We’re survivors. We’re doing without today so the next generations of our family will have this land

May 1, 2021

Gene: “My granddad walked here from Water Valley driving a few cows. It was probably just after the year 1900. His brother bought a little piece of land on the Sunflower River and told my granddad to come down. They cleared the land with a chopping ax and a handsaw. Granddad was a single man when arrived. He married a widow who had five kids. Then they had two more together. My dad was one of them. He was born in 1911. I was born in the old house under the pecan trees on Straight Bayou. People say we live out in the sticks, but this is where we were born and raised. We don’t know anything different.

My grandfather bought about 40 acres of land for a quarter an acre. My dad asked why he didn’t buy more. Granddad said, ‘There weren’t any more quarters.’ When dad got old enough he bought his own land. He eventually had about 2200 acres. My three brothers and I farmed with him. Our families lived, went to church and worked together. Our wives helped us do everything. They cleared the land and drove tractors. We grew soybeans, corn, wheat, cotton, and catfish. When you have land and work it all of your life, it means something to you. It’s part of your body.

We have Indian mounds on our land and have found many arrowheads. The mounds are the highest ground around. My dad and grandfather stayed on the mounds during the flood of 1927. Other family members stayed in boxcars in Midnight.

When dad retired, we divided the farm into 550-acre lots and drew numbers to divide the lots. We did it as fair as we could. After we divided the place up, my brother and I built catfish ponds about 2000. That was a big mistake. The price of catfish bottomed out while we built. The price stayed down for years. It broke the small farmers. We were one of them. We went into debt and sold much of our land to pay it off. The bank foreclosed on my brother’s place. They sold it on the courthouse square in Rolling Fork.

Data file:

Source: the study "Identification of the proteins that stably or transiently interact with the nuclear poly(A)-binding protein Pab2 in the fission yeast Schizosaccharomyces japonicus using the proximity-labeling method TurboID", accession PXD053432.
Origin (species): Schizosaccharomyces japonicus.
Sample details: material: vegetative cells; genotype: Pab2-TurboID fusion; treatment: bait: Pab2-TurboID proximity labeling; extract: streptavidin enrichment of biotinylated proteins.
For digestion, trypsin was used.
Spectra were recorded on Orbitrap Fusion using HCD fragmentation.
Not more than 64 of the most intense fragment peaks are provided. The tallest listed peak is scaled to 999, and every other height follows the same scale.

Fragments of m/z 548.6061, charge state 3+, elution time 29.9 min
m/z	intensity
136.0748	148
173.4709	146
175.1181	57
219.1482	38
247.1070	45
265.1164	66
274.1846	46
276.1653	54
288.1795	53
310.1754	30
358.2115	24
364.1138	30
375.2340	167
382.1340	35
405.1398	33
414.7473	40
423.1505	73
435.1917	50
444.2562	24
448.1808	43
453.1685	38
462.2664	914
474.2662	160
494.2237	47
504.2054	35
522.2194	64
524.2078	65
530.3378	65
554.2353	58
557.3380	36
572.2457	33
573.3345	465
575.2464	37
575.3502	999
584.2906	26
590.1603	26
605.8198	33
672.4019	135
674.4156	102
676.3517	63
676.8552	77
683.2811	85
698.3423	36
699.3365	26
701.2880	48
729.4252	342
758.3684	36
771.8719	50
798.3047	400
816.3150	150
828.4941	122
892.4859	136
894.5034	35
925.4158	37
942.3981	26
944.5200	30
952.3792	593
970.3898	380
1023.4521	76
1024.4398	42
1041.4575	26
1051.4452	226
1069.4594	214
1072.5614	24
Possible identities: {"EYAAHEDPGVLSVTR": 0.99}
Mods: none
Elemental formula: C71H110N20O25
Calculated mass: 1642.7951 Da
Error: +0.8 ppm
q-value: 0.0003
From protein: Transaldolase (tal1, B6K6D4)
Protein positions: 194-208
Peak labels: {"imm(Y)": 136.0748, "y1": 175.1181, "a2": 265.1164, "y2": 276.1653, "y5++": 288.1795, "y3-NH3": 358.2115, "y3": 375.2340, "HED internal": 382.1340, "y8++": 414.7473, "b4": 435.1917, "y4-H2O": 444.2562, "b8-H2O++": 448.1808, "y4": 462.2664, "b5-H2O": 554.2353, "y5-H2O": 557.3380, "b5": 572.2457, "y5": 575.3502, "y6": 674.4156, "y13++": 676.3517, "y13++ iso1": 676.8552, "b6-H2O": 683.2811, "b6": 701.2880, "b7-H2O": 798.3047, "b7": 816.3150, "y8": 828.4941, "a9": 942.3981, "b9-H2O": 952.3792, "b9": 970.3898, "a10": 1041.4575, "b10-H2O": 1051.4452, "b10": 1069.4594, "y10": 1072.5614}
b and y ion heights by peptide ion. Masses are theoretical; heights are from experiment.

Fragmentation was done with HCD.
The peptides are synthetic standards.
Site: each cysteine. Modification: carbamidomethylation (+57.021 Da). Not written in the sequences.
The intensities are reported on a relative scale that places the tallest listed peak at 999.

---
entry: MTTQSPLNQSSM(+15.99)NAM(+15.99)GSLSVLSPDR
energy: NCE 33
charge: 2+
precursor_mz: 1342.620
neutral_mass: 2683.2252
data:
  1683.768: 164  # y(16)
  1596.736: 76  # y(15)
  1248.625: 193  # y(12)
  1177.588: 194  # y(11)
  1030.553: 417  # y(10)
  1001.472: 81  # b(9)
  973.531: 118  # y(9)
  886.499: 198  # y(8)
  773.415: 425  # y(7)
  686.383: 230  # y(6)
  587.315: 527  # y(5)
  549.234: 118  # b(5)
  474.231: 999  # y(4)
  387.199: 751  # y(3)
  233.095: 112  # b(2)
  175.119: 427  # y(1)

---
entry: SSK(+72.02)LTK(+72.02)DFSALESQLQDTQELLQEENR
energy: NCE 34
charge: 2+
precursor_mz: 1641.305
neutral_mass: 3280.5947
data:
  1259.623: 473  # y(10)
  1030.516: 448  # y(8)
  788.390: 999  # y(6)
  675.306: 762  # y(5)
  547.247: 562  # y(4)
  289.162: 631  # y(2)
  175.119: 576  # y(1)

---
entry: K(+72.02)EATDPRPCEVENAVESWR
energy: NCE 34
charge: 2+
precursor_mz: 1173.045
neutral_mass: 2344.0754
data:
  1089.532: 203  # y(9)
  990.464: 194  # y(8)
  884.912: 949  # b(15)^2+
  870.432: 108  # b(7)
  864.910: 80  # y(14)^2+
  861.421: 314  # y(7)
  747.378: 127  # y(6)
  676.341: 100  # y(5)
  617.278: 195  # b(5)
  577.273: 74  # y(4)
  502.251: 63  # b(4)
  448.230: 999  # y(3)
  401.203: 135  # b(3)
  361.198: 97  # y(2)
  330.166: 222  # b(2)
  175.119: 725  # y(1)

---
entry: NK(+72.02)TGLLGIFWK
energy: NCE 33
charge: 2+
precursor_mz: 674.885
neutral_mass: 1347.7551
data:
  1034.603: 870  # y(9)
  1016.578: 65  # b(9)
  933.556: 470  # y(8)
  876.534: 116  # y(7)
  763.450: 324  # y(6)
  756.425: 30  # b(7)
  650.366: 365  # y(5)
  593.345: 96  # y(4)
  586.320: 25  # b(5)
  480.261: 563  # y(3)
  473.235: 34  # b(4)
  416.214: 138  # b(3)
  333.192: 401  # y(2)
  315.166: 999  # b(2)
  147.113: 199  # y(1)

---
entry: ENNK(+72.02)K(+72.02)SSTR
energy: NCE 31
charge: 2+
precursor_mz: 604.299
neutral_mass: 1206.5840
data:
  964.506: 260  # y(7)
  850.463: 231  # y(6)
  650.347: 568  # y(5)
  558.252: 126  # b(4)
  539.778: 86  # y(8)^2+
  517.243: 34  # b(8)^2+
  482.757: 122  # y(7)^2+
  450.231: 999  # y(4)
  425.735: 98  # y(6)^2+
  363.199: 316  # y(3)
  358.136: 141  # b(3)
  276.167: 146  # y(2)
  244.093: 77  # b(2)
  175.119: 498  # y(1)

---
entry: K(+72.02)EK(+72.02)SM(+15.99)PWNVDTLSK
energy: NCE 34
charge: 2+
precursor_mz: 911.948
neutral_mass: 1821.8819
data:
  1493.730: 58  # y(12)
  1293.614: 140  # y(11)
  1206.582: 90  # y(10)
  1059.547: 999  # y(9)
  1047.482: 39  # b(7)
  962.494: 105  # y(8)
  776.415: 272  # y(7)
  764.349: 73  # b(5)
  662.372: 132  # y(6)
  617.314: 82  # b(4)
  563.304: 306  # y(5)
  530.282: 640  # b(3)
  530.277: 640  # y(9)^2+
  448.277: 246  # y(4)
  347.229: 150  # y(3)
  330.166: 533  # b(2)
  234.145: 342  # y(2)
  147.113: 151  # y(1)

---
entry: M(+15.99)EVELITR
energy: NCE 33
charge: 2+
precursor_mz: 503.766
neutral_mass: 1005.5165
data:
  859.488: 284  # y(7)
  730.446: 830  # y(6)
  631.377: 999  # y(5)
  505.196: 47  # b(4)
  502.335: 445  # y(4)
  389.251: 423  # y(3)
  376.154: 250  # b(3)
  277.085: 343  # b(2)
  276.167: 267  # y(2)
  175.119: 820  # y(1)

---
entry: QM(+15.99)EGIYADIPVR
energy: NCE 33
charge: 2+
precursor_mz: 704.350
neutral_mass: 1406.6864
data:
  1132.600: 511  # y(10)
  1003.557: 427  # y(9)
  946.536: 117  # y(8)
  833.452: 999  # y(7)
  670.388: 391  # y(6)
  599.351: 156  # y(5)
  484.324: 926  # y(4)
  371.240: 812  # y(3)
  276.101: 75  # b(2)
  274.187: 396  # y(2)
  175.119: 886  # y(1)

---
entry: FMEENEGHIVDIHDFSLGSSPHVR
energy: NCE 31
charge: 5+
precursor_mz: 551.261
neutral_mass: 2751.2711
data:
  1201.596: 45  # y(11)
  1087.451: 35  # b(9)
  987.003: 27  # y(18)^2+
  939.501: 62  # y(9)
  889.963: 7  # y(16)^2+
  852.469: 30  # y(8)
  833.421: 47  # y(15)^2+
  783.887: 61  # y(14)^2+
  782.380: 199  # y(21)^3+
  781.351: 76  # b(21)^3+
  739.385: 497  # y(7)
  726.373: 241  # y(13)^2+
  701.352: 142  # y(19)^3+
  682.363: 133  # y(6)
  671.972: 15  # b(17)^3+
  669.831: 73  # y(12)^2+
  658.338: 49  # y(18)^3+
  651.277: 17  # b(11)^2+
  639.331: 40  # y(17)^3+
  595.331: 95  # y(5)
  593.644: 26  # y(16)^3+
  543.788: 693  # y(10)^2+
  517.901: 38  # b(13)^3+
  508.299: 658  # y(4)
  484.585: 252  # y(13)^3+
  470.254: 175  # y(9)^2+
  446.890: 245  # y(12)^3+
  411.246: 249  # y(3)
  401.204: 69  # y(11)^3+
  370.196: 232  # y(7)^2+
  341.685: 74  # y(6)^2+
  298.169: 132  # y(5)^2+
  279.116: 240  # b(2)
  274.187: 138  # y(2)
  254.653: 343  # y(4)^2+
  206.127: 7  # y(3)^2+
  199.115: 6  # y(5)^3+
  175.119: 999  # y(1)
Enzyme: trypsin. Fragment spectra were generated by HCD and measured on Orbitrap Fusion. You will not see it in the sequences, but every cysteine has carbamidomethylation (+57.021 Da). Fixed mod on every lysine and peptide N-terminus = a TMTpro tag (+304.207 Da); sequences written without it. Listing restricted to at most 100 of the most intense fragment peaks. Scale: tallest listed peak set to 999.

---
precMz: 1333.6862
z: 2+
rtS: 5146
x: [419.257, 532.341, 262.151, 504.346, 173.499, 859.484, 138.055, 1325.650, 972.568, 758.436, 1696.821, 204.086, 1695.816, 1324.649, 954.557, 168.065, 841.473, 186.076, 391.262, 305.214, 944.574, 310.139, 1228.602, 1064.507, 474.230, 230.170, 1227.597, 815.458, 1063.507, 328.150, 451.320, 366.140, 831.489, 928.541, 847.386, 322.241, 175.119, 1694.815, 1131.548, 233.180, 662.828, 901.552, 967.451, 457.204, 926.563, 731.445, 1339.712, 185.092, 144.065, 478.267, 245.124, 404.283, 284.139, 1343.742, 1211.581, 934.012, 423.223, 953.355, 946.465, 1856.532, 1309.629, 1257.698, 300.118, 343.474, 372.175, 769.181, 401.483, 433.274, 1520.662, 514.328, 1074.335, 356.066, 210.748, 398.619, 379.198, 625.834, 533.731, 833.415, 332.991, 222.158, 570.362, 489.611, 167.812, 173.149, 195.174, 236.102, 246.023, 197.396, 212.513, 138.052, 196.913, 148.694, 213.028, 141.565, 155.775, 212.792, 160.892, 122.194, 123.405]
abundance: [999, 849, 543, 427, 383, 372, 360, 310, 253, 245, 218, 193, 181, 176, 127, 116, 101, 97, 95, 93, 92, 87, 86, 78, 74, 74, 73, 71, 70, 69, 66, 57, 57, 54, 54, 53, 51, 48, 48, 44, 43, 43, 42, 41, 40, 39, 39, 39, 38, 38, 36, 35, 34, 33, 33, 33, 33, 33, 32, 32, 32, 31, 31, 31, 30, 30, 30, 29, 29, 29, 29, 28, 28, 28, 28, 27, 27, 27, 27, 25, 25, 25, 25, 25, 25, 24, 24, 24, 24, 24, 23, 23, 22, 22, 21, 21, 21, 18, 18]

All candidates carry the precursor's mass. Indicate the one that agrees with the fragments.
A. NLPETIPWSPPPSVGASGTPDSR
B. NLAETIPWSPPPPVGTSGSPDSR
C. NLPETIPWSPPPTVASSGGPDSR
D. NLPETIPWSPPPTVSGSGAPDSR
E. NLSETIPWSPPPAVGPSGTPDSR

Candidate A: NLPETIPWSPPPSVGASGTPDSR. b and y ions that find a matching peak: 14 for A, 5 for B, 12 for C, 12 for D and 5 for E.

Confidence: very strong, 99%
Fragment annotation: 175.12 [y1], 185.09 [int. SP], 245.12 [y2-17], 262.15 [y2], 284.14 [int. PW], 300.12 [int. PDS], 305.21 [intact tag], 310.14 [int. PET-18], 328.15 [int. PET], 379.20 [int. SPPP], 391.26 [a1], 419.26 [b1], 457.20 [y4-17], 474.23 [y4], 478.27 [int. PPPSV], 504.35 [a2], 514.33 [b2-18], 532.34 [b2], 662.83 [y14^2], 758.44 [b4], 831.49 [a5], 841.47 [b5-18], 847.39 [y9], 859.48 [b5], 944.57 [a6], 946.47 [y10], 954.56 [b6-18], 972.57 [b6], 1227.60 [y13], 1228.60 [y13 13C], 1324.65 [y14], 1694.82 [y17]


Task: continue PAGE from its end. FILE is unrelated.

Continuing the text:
The average farmer puts up his land, equipment and crops for collateral to sign for a bank loan. We put our lives up for collateral every year. Then we prayed to the Lord for rain and to keep the crops alive. We had a decent year pretty regularly. We were happy with breaking even.

We retired after we went broke. Most of the farmers I came up with got out. Farming changed so much in our lifetime.”

Carolyn: “I was the oldest of four daughters and grew up on Straight Bayou a few miles from here. My parents worked from daylight to dark away from home. I was the oldest and learned how to cook and take care of my sisters. I was raised on homemade buttered biscuits and syrup made of sugar and water. Gene and I went to the same church. He told me he was going to marry me on account of my cornbread. We’ve been married for almost 55 years.

I wouldn’t wish raising catfish on my enemy. That was a hard life. I checked the ponds at night with my pistol, my .308 rifle and my dog. People tried to steal fish from us. The mosquitoes were terrible. After we lost the ponds and went broke, I started working at the hospital in Yazoo City taking care of the doctors and nurses.

My daddy made a mean fisherman out of me. I love to hunt and fish. I can clean, butcher and cook anything. We’ve always eaten squirrels, deer, frogs and raccoons. We can live off the land. My favorite is to catch an alligator gar to make gar and gravy. Gar is the best fish in the water. They have beautiful white tenderloins. I have trophies for my duck gumbo. I use the whole duck–bone, skin and all. I make duck enchiladas and duck dressing. When you cook something you have to start with something good. I tell my kids to make sure the cornbread is good before making dressing, or you’re going to have lousy dressing.

I love it out here. I couldn’t live anywhere else. I couldn’t survive in town. But you have to watch out for cottonmouths. In the Mississippi Delta, they are aggressive. They’ll come to you to bite you.

My granddaughter asked why we don’t sell more of our land to live better. I told her we’ve already lived and had a good life. We’re not going to sell any more land because we’ll never get it back. Our grandchildren and great-grandchildren are our heart. They’re getting their forty acres. We raised our grandkids while our daughter worked and went to school. We’re doing without today so the next generations of our family will always have this land.”


Submit a Comment

Your email address will not be published. Required fields are marked *

 More Southern Souls